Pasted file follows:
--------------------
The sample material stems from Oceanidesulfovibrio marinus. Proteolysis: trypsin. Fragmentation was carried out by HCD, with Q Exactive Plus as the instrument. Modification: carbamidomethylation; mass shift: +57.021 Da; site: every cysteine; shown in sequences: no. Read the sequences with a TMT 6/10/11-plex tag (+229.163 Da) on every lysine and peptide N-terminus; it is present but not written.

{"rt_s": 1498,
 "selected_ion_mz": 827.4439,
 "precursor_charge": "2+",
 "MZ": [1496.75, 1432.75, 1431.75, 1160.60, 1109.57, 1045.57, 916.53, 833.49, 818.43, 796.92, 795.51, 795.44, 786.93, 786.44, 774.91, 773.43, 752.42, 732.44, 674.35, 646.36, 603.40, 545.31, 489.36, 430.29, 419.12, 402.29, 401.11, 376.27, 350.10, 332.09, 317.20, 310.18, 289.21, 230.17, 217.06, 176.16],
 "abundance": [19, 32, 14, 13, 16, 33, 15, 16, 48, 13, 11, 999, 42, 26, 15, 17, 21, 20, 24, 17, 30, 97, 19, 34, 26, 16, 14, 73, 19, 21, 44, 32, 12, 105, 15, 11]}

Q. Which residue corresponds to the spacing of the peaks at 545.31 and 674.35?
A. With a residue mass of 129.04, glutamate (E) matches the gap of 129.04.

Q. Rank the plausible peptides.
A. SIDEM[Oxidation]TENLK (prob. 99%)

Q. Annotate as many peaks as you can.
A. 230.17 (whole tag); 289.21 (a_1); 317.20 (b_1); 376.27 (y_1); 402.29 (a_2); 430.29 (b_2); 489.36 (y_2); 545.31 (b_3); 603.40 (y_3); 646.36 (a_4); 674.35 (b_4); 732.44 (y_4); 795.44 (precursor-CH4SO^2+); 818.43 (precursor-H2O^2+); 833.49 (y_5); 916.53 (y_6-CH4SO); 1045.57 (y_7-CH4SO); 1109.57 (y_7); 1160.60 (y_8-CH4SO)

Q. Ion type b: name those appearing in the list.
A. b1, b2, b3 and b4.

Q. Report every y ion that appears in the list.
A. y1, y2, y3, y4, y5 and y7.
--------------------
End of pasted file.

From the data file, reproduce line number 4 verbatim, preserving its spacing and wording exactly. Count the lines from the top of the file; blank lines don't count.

 "precursor_charge": "2+",